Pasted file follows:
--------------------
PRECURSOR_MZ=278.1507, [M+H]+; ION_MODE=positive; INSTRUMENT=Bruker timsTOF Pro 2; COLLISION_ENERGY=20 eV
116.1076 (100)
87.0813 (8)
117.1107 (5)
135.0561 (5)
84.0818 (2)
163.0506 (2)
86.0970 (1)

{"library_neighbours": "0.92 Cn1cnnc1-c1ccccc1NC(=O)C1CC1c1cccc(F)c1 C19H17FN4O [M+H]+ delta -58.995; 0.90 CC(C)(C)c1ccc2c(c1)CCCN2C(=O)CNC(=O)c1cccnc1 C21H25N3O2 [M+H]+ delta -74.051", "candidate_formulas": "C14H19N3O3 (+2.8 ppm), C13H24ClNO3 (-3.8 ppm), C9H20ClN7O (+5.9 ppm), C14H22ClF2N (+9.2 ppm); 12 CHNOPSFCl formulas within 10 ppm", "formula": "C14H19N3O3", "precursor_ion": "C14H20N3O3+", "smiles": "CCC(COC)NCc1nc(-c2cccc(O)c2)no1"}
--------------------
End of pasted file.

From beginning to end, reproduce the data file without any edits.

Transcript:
PRECURSOR_MZ=278.1507, [M+H]+; ION_MODE=positive; INSTRUMENT=Bruker timsTOF Pro 2; COLLISION_ENERGY=20 eV
116.1076 (100)
87.0813 (8)
117.1107 (5)
135.0561 (5)
84.0818 (2)
163.0506 (2)
86.0970 (1)

{"library_neighbours": "0.92 Cn1cnnc1-c1ccccc1NC(=O)C1CC1c1cccc(F)c1 C19H17FN4O [M+H]+ delta -58.995; 0.90 CC(C)(C)c1ccc2c(c1)CCCN2C(=O)CNC(=O)c1cccnc1 C21H25N3O2 [M+H]+ delta -74.051", "candidate_formulas": "C14H19N3O3 (+2.8 ppm), C13H24ClNO3 (-3.8 ppm), C9H20ClN7O (+5.9 ppm), C14H22ClF2N (+9.2 ppm); 12 CHNOPSFCl formulas within 10 ppm", "formula": "C14H19N3O3", "precursor_ion": "C14H20N3O3+", "smiles": "CCC(COC)NCc1nc(-c2cccc(O)c2)no1"}